I suppose the great strength of "The Blood of My Brother" is that it never tries to make political points in any direction. The family's eldest son, Ra'ad, has been killed in an altercation with United States troops outside the Kadhimiya mosque. Was he carrying a weapon? Was he involved with the armed insurgency? Or was he a mosque guard, whom the Americans should have recognized as such? There are no clear answers, and even his grief-stricken younger brother Ibrahim, who vows revenge against "Americans and Jews," doesn't really know. Berends principally captures Ibrahim and his sisters, mother and friends as confused, angry, recognizably human individuals, grappling with tremendous loss by reaching out -- as we all do -- to faith, family and community.
Yes, some elements in that combination nudge Ibrahim and his friends toward picking up RPG launchers or Kalashnikovs and joining the low-end guerrilla army that shoots at American tanks on the back streets of Baghdad. Berends shoots some hair-raising footage as he scrambles through dusty alleys and tin-roofed houses with al-Sadr's men, but even these headline-making exploits are not the heart of the picture. For better or worse, "The Blood of My Brother" is not a behind-the-headlines investigative work but an intimate, enigmatic exploration of Tolstoy's maxim that every unhappy family is unique (while every happy family is the same).
Ibrahim seems to be an irresponsible and depressed loser, who drifts through life without Ra'ad and is unable to keep the family's photography business afloat. His sister is vaguely unhappy about her lot in life but unable to articulate any alternatives. (As a devout Muslim, she wears the hijab constantly and rarely leaves the house.) Their mother constantly tells both of them that Ra'ad was her beloved and that life without him isn't worth living, which helps family morale no end. Powerful as this film often is, it's also a bummer and something of an existential or psychological dead end: Do the Iraqis hate us because their lives have become boring, depressing and full of hassle? (Opens June 20 at Cinema Village in New York; July 7 in Chicago, Dallas and Portland, Ore.; July 28 in Los Angeles; and Aug. 11 in Boston, with more cities to be announced.)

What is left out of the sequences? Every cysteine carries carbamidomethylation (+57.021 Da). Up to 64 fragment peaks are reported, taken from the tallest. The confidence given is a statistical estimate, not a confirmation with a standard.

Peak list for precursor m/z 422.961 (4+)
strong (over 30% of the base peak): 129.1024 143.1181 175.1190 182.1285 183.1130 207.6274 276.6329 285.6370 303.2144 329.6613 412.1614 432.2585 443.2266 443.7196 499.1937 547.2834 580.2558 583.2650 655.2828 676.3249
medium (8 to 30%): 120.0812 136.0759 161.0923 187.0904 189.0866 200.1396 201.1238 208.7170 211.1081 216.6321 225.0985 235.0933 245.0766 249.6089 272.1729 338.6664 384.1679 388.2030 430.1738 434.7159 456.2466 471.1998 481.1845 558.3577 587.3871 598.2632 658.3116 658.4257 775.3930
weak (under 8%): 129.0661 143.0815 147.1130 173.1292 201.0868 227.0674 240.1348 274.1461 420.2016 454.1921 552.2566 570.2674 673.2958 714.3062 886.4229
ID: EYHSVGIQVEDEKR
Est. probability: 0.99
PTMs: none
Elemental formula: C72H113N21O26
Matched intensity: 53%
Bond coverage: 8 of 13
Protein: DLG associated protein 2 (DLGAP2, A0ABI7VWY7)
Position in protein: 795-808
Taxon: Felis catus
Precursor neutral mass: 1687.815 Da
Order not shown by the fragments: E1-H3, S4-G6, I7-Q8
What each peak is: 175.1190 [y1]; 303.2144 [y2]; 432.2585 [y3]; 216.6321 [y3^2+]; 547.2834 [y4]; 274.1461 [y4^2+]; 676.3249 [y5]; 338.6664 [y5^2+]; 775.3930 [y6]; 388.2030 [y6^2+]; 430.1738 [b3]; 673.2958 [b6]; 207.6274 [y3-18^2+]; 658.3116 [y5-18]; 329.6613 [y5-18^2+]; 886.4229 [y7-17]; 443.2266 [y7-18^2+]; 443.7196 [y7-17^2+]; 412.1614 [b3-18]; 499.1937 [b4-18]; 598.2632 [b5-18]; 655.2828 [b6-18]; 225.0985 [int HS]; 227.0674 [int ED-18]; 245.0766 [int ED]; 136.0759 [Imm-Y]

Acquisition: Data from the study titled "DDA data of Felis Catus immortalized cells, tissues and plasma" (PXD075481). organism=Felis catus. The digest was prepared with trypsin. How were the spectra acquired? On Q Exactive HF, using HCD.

Let's finish with a genuine upper: Michael Kang's first dramatic feature, "The Motel," follows a chubby Chinese-American 13-year-old named Ernest (played by the wonderful Jeffrey Chyau), who stoically observes life at the suburban hot-sheet motel ferociously run by his immigrant mother (Jade Wu). Ernest wants to be a writer; Mom of course thinks this is a waste of time. Into their world comes a mysterious guest named Sam (Sang Kung), a charismatic Korean-American dude who smokes, drinks, cusses, drives a sports car and brings an alluring parade of white (and black, and Latina) women back to the motel at all hours.
All the ingredients of this coming-of-age fable are individually familiar, but you rarely see them come together so well. Ernest's would-be romance with Christine (Samantha Futerman), the only other Asian kid in town, is perfectly pitched, and Kang has a remarkable ear for the going-nowhere dialogue of teens who are killing time and the oddball adults who kill time with them. Sure, this is sometimes a bittersweet family study, but it also has a funny, dirty ruthlessness that may remind you of Todd Solondz's epoch-making "Welcome to the Dollhouse."
If Sam sometimes seems more like Ernest's fantasy projection of what a studly Asian-American male might be like, he's nonetheless a wonderful character, a font of dubious racial attitudes and useful masculine advice on cars, clothes and girls -- "Never think porn is bad. Porn is good" -- and a tour guide on ill-advised late-night road trips. There were half a dozen occasions, maybe more, when I roared out loud with laughter. This just may be a filmmaker with great things in him; this one's pretty damn good. OK, I can't resist. Here's my favorite line, pronounced by a 12-year-old blond girl in a profoundly pissed-off tone of voice: "Your dick is hard. That means you love me." (Now playing at Film Forum in New York, with more cities to follow.)